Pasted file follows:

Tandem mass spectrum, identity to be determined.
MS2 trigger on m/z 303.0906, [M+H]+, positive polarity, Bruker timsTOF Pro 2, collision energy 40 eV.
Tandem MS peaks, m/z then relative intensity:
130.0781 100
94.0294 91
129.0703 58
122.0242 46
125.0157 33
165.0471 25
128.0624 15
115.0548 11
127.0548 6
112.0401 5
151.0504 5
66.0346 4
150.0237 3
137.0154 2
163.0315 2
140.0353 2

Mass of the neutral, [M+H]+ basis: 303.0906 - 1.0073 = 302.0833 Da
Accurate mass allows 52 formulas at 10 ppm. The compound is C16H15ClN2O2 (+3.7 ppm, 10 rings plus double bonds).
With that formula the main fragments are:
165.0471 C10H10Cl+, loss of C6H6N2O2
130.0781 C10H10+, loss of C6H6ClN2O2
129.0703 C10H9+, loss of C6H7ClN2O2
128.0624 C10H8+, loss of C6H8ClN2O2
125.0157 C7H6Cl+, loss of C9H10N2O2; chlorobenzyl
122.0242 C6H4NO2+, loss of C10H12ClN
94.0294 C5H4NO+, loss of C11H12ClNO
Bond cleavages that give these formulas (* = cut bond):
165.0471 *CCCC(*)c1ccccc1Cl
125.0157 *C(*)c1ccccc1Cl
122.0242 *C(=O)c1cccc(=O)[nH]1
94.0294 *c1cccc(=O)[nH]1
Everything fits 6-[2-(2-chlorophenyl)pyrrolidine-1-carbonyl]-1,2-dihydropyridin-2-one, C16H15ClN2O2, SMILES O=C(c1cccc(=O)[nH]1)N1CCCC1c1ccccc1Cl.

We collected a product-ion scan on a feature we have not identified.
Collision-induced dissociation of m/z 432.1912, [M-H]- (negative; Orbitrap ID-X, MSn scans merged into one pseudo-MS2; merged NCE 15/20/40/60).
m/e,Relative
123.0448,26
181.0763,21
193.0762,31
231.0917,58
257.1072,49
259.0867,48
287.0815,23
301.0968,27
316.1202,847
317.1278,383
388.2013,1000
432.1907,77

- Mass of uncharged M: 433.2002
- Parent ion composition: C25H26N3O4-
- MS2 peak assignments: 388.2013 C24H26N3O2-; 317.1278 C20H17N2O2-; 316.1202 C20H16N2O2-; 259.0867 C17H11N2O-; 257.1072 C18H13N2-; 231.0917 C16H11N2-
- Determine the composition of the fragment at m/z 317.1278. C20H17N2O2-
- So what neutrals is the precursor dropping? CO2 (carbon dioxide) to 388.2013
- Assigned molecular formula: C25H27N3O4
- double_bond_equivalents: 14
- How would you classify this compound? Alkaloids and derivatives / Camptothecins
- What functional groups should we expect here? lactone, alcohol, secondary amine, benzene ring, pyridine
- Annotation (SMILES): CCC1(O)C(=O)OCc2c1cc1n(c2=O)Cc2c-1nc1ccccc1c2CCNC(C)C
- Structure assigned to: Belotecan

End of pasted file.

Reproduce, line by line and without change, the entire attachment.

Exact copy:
Tandem mass spectrum, identity to be determined.
MS2 trigger on m/z 303.0906, [M+H]+, positive polarity, Bruker timsTOF Pro 2, collision energy 40 eV.
Tandem MS peaks, m/z then relative intensity:
130.0781 100
94.0294 91
129.0703 58
122.0242 46
125.0157 33
165.0471 25
128.0624 15
115.0548 11
127.0548 6
112.0401 5
151.0504 5
66.0346 4
150.0237 3
137.0154 2
163.0315 2
140.0353 2

Mass of the neutral, [M+H]+ basis: 303.0906 - 1.0073 = 302.0833 Da
Accurate mass allows 52 formulas at 10 ppm. The compound is C16H15ClN2O2 (+3.7 ppm, 10 rings plus double bonds).
With that formula the main fragments are:
165.0471 C10H10Cl+, loss of C6H6N2O2
130.0781 C10H10+, loss of C6H6ClN2O2
129.0703 C10H9+, loss of C6H7ClN2O2
128.0624 C10H8+, loss of C6H8ClN2O2
125.0157 C7H6Cl+, loss of C9H10N2O2; chlorobenzyl
122.0242 C6H4NO2+, loss of C10H12ClN
94.0294 C5H4NO+, loss of C11H12ClNO
Bond cleavages that give these formulas (* = cut bond):
165.0471 *CCCC(*)c1ccccc1Cl
125.0157 *C(*)c1ccccc1Cl
122.0242 *C(=O)c1cccc(=O)[nH]1
94.0294 *c1cccc(=O)[nH]1
Everything fits 6-[2-(2-chlorophenyl)pyrrolidine-1-carbonyl]-1,2-dihydropyridin-2-one, C16H15ClN2O2, SMILES O=C(c1cccc(=O)[nH]1)N1CCCC1c1ccccc1Cl.

We collected a product-ion scan on a feature we have not identified.
Collision-induced dissociation of m/z 432.1912, [M-H]- (negative; Orbitrap ID-X, MSn scans merged into one pseudo-MS2; merged NCE 15/20/40/60).
m/e,Relative
123.0448,26
181.0763,21
193.0762,31
231.0917,58
257.1072,49
259.0867,48
287.0815,23
301.0968,27
316.1202,847
317.1278,383
388.2013,1000
432.1907,77

- Mass of uncharged M: 433.2002
- Parent ion composition: C25H26N3O4-
- MS2 peak assignments: 388.2013 C24H26N3O2-; 317.1278 C20H17N2O2-; 316.1202 C20H16N2O2-; 259.0867 C17H11N2O-; 257.1072 C18H13N2-; 231.0917 C16H11N2-
- Determine the composition of the fragment at m/z 317.1278. C20H17N2O2-
- So what neutrals is the precursor dropping? CO2 (carbon dioxide) to 388.2013
- Assigned molecular formula: C25H27N3O4
- double_bond_equivalents: 14
- How would you classify this compound? Alkaloids and derivatives / Camptothecins
- What functional groups should we expect here? lactone, alcohol, secondary amine, benzene ring, pyridine
- Annotation (SMILES): CCC1(O)C(=O)OCc2c1cc1n(c2=O)Cc2c-1nc1ccccc1c2CCNC(C)C
- Structure assigned to: Belotecan